The herbal extract of a yellow-flowered mountain plant native to the Arctic regions of Asia and Europe has been found to increase the lifespan of fruit fly populations.
The study, led by Mahtab Jafari, a professor of pharmaceutical sciences at the University of California, Irvine, found that flies which ate a diet rich with Rhodiola rosea lived on an average of 10 percent longer than fly groups that didn't eat the herb.
Rhodiola rosea is also known as the golden root, and grows in cold climates at high altitudes and has been used by Scandinavians and Russians for centuries for its anti-stress qualities. The herb is thought to have anti-oxidative properties and has been widely studied.
"Although this study does not present clinical evidence that Rhodiola can extend human life, the finding that it does extend the lifespan of a model organism, combined with its known health benefits in humans, make this herb a promising candidate for further anti-aging research," said Jafari.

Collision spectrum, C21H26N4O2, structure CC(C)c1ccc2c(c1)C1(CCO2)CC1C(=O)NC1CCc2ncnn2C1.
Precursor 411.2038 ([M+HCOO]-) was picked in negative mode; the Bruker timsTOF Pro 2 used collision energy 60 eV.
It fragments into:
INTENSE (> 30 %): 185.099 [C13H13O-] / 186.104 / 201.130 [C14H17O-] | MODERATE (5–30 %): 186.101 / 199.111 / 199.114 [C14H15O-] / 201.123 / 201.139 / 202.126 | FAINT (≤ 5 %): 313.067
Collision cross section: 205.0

"Our results reveal that Rhodiola is worthy of continued study, and we are now investigating why this herb works to increase lifespan," added Jafari.
In the study, the researchers fed adult fruit fly populations diets supplemented at different dose levels with four herbs known for their anti-aging properties.
The herbs were mixed into a yeast paste, which adult flies ate for the duration of their lives. The analysis found that Rhodiola significantly reduced mortality in the flies. On average, the herb increased survival 3.5 days in males and 3.2 days in females.
Jafari said that she is evaluating the molecular mechanism of Rhodiola by measuring its impact on energy metabolism, oxidative stress and anti-oxidant defenses in fruit flies.
She is also beginning studies in mice and in mouse and human cell cultures. These latter studies should help understand the benefits of Rhodiola seen in human trials.
The study will appear in the online version of Rejuvenation Research.